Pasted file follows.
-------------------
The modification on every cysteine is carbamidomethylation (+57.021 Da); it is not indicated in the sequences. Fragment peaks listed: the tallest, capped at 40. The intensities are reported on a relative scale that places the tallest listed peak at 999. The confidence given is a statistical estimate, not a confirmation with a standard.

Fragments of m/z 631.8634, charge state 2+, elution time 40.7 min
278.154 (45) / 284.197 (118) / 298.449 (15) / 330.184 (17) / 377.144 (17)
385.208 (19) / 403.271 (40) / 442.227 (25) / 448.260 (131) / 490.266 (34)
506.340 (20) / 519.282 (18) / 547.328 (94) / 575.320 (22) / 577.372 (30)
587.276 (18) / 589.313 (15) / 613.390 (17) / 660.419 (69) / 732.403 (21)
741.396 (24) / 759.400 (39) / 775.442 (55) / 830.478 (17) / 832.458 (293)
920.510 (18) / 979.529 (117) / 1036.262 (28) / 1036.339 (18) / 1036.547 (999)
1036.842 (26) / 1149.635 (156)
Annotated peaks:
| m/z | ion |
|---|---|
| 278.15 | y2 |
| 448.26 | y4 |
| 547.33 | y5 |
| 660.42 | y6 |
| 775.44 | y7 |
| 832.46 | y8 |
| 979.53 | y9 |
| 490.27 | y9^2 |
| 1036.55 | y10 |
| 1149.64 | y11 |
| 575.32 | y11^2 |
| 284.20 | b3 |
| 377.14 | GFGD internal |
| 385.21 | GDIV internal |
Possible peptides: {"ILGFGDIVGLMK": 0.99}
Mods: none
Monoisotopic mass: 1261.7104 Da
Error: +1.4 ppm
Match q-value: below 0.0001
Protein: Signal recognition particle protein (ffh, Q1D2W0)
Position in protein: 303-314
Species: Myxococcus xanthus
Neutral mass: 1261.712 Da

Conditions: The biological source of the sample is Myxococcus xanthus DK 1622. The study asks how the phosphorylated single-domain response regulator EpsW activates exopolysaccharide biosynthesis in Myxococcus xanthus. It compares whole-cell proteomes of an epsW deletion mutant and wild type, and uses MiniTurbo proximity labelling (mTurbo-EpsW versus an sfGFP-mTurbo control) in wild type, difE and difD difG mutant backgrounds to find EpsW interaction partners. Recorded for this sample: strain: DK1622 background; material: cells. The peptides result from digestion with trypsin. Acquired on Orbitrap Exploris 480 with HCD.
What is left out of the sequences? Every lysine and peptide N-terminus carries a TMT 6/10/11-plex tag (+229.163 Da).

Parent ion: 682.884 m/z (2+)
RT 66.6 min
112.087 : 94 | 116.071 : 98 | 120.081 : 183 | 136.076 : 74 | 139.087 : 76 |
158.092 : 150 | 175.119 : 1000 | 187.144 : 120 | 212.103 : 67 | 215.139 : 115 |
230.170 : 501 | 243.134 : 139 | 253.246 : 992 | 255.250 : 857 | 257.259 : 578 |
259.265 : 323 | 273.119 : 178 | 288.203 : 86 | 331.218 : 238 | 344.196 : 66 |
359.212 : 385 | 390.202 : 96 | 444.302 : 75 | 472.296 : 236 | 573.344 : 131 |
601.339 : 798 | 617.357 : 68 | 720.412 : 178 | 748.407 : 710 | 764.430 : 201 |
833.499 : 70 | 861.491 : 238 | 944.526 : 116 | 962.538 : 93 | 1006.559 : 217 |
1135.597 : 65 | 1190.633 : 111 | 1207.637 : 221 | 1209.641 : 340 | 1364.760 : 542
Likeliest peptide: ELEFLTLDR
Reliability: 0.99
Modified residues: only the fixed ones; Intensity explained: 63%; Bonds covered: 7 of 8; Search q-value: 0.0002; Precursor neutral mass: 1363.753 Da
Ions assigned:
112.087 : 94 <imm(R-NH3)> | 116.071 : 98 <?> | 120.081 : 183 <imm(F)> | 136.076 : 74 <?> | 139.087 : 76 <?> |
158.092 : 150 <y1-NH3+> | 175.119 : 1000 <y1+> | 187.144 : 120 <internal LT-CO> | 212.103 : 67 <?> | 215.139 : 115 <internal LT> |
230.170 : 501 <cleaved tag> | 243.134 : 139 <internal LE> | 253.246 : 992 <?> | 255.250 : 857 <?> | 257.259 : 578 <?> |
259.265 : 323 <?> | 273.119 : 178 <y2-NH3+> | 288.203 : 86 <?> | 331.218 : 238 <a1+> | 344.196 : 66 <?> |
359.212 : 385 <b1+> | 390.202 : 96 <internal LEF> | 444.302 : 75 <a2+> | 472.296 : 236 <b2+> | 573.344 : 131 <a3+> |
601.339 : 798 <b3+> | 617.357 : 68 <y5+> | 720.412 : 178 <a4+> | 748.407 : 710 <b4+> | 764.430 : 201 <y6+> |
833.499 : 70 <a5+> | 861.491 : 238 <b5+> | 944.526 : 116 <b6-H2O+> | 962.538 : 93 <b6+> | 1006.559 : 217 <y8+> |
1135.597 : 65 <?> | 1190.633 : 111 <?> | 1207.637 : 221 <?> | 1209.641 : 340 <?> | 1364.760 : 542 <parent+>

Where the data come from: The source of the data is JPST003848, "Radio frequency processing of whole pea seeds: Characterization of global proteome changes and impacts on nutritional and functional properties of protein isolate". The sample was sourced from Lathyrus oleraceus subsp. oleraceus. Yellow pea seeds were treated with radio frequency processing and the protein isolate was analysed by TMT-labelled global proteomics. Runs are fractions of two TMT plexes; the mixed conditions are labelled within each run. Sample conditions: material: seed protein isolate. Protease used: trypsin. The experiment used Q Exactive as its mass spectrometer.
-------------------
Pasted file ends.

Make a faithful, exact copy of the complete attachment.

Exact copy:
The modification on every cysteine is carbamidomethylation (+57.021 Da); it is not indicated in the sequences. Fragment peaks listed: the tallest, capped at 40. The intensities are reported on a relative scale that places the tallest listed peak at 999. The confidence given is a statistical estimate, not a confirmation with a standard.

Fragments of m/z 631.8634, charge state 2+, elution time 40.7 min
278.154 (45) / 284.197 (118) / 298.449 (15) / 330.184 (17) / 377.144 (17)
385.208 (19) / 403.271 (40) / 442.227 (25) / 448.260 (131) / 490.266 (34)
506.340 (20) / 519.282 (18) / 547.328 (94) / 575.320 (22) / 577.372 (30)
587.276 (18) / 589.313 (15) / 613.390 (17) / 660.419 (69) / 732.403 (21)
741.396 (24) / 759.400 (39) / 775.442 (55) / 830.478 (17) / 832.458 (293)
920.510 (18) / 979.529 (117) / 1036.262 (28) / 1036.339 (18) / 1036.547 (999)
1036.842 (26) / 1149.635 (156)
Annotated peaks:
| m/z | ion |
|---|---|
| 278.15 | y2 |
| 448.26 | y4 |
| 547.33 | y5 |
| 660.42 | y6 |
| 775.44 | y7 |
| 832.46 | y8 |
| 979.53 | y9 |
| 490.27 | y9^2 |
| 1036.55 | y10 |
| 1149.64 | y11 |
| 575.32 | y11^2 |
| 284.20 | b3 |
| 377.14 | GFGD internal |
| 385.21 | GDIV internal |
Possible peptides: {"ILGFGDIVGLMK": 0.99}
Mods: none
Monoisotopic mass: 1261.7104 Da
Error: +1.4 ppm
Match q-value: below 0.0001
Protein: Signal recognition particle protein (ffh, Q1D2W0)
Position in protein: 303-314
Species: Myxococcus xanthus
Neutral mass: 1261.712 Da

Conditions: The biological source of the sample is Myxococcus xanthus DK 1622. The study asks how the phosphorylated single-domain response regulator EpsW activates exopolysaccharide biosynthesis in Myxococcus xanthus. It compares whole-cell proteomes of an epsW deletion mutant and wild type, and uses MiniTurbo proximity labelling (mTurbo-EpsW versus an sfGFP-mTurbo control) in wild type, difE and difD difG mutant backgrounds to find EpsW interaction partners. Recorded for this sample: strain: DK1622 background; material: cells. The peptides result from digestion with trypsin. Acquired on Orbitrap Exploris 480 with HCD.
What is left out of the sequences? Every lysine and peptide N-terminus carries a TMT 6/10/11-plex tag (+229.163 Da).

Parent ion: 682.884 m/z (2+)
RT 66.6 min
112.087 : 94 | 116.071 : 98 | 120.081 : 183 | 136.076 : 74 | 139.087 : 76 |
158.092 : 150 | 175.119 : 1000 | 187.144 : 120 | 212.103 : 67 | 215.139 : 115 |
230.170 : 501 | 243.134 : 139 | 253.246 : 992 | 255.250 : 857 | 257.259 : 578 |
259.265 : 323 | 273.119 : 178 | 288.203 : 86 | 331.218 : 238 | 344.196 : 66 |
359.212 : 385 | 390.202 : 96 | 444.302 : 75 | 472.296 : 236 | 573.344 : 131 |
601.339 : 798 | 617.357 : 68 | 720.412 : 178 | 748.407 : 710 | 764.430 : 201 |
833.499 : 70 | 861.491 : 238 | 944.526 : 116 | 962.538 : 93 | 1006.559 : 217 |
1135.597 : 65 | 1190.633 : 111 | 1207.637 : 221 | 1209.641 : 340 | 1364.760 : 542
Likeliest peptide: ELEFLTLDR
Reliability: 0.99
Modified residues: only the fixed ones; Intensity explained: 63%; Bonds covered: 7 of 8; Search q-value: 0.0002; Precursor neutral mass: 1363.753 Da
Ions assigned:
112.087 : 94 <imm(R-NH3)> | 116.071 : 98 <?> | 120.081 : 183 <imm(F)> | 136.076 : 74 <?> | 139.087 : 76 <?> |
158.092 : 150 <y1-NH3+> | 175.119 : 1000 <y1+> | 187.144 : 120 <internal LT-CO> | 212.103 : 67 <?> | 215.139 : 115 <internal LT> |
230.170 : 501 <cleaved tag> | 243.134 : 139 <internal LE> | 253.246 : 992 <?> | 255.250 : 857 <?> | 257.259 : 578 <?> |
259.265 : 323 <?> | 273.119 : 178 <y2-NH3+> | 288.203 : 86 <?> | 331.218 : 238 <a1+> | 344.196 : 66 <?> |
359.212 : 385 <b1+> | 390.202 : 96 <internal LEF> | 444.302 : 75 <a2+> | 472.296 : 236 <b2+> | 573.344 : 131 <a3+> |
601.339 : 798 <b3+> | 617.357 : 68 <y5+> | 720.412 : 178 <a4+> | 748.407 : 710 <b4+> | 764.430 : 201 <y6+> |
833.499 : 70 <a5+> | 861.491 : 238 <b5+> | 944.526 : 116 <b6-H2O+> | 962.538 : 93 <b6+> | 1006.559 : 217 <y8+> |
1135.597 : 65 <?> | 1190.633 : 111 <?> | 1207.637 : 221 <?> | 1209.641 : 340 <?> | 1364.760 : 542 <parent+>

Where the data come from: The source of the data is JPST003848, "Radio frequency processing of whole pea seeds: Characterization of global proteome changes and impacts on nutritional and functional properties of protein isolate". The sample was sourced from Lathyrus oleraceus subsp. oleraceus. Yellow pea seeds were treated with radio frequency processing and the protein isolate was analysed by TMT-labelled global proteomics. Runs are fractions of two TMT plexes; the mixed conditions are labelled within each run. Sample conditions: material: seed protein isolate. Protease used: trypsin. The experiment used Q Exactive as its mass spectrometer.